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Putin's plan to restore the Romanovs (Part 3)

Russian monarchists are remarkably fond of observing that nobody says Russia's next tsar must be a Romanov.

Putin's plan to restore the Romanovs (Part 3)
Published 18 Aug 2016   Follow @MatthewDalSant1

Part two of this series examined the public rehabilitation of the Romanov Tsar Nicholas II. This part analyses what the restoration of the Romanovs might mean for Western policy.

Could Putin really be planning a restoration of the Romanovs?

Of Putin's three 'favourite' philosophers (Vladimir Solovyov, Nikolai Berdyaev and Ivan Ilyin) it's Ilyin who is thought to have exercised the greatest influence over Putin's understanding of Russia's political and spiritual history. 

In his best-known work, Our Tasks, Ilyin depicts all of Russia's 20th century woes (its descent into tyranny, its economic collapse, its cultural and spiritual ruin) as flowing flow from the Tsar's abdication. Seeing the essence of what he calls Russia's 'national legal self-awareness' to rest on 'two foundations, Orthodoxy and faith in the Tsar', Ilyin asks why that self-awareness failed in 1917 and what can be done to repair it. 

'The obligation rests upon us', he writes, 'on this generation of Russian people who have suffered this revolution with sorrow and torment, to ask ourselves wherein the essence of healthy, strong and deep monarchical legal consciousness consists and how to replant it in Russia.' 

Certainly, Putin's views have moved in step with Russians' changing perceptions of the 1917 revolution. When in January of this year he reproached Lenin for errors of moral and political judgement during and after the Revolution, he provoked rage among Russia's remaining Communists.

'Everyone accused the tsarist regime of repressions', he said. 'But what did Soviet power begin with? Mass repressions.' [fold]

Of these, he said, 'the execution of the Tsar's family together with his children' was the 'most outstanding example' (one wonders whether he had the icon of the 'New Russian Martyrs' in mind).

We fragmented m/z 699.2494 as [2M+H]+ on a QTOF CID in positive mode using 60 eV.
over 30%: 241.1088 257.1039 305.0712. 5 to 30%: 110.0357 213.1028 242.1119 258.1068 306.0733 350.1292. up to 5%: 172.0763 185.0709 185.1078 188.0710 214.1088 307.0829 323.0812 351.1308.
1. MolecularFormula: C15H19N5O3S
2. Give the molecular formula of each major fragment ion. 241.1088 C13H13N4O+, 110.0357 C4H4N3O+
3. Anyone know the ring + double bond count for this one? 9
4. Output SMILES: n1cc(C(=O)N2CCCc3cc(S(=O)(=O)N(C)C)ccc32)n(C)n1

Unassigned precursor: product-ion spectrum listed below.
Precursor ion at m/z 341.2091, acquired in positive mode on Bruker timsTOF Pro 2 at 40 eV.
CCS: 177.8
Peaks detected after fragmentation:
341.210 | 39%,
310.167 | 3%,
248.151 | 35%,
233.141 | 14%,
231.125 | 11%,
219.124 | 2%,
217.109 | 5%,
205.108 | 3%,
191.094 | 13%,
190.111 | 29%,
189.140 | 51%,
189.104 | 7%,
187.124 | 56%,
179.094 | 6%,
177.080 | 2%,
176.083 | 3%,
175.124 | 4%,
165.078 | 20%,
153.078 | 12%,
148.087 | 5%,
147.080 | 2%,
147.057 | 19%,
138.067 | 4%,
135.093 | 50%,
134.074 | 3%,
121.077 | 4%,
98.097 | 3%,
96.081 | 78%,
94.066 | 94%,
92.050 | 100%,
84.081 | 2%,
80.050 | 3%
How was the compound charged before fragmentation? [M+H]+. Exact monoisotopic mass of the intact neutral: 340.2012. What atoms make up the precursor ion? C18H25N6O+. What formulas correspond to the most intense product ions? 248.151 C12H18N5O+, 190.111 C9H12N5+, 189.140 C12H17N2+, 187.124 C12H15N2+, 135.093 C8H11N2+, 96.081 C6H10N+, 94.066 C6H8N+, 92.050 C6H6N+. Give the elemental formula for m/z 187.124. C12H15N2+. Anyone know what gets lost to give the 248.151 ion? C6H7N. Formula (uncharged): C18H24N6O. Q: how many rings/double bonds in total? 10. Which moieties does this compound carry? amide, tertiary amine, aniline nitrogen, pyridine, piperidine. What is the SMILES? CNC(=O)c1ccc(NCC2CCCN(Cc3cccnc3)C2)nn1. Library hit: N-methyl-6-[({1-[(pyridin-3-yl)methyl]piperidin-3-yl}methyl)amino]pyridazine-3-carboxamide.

Certainly, Putin has come to see it as part of his legacy as president to 'restore the links of time, the unbrokenness of [Russia's] history', as he put it when in August 2014, he dedicated Russia's first memorial to the dead of the First World War, written off in Soviet times as an inglorious imperialist venture. 

But when it comes to Russia's public memory, the Kremlin shares power with the Russian Orthodox Church, a critical voice in any future zemsky sobor. Indeed, it was the Patriarchate that last year frustrated the government's plan to rebury the remains of two of the Romanov children alongside those of their parents in the Imperial mausoleum, lest it stir undue controversy among the many Russians still nostalgic for Soviet days.

Vakhtang Kipshidze, a Patriarchate spokesman, cautioned against any perception that the Church was looking for a restoration. 

A 'political struggle', he said, was 'not on the Church's agenda'. The goal instead was spiritual, what Patriarch Kirill in a 2015 address to the Duma called 'historical reconciliation'. 

Central to this project have been the three 'My History, Orthodox Rus' national historical exhibitions staged annually in Moscow's Manezh Exhibition Center under the joint aegis of the Patriarchate and Ministry of Culture since 2013, when the first opened in honour of the Romanovs' 400th anniversary.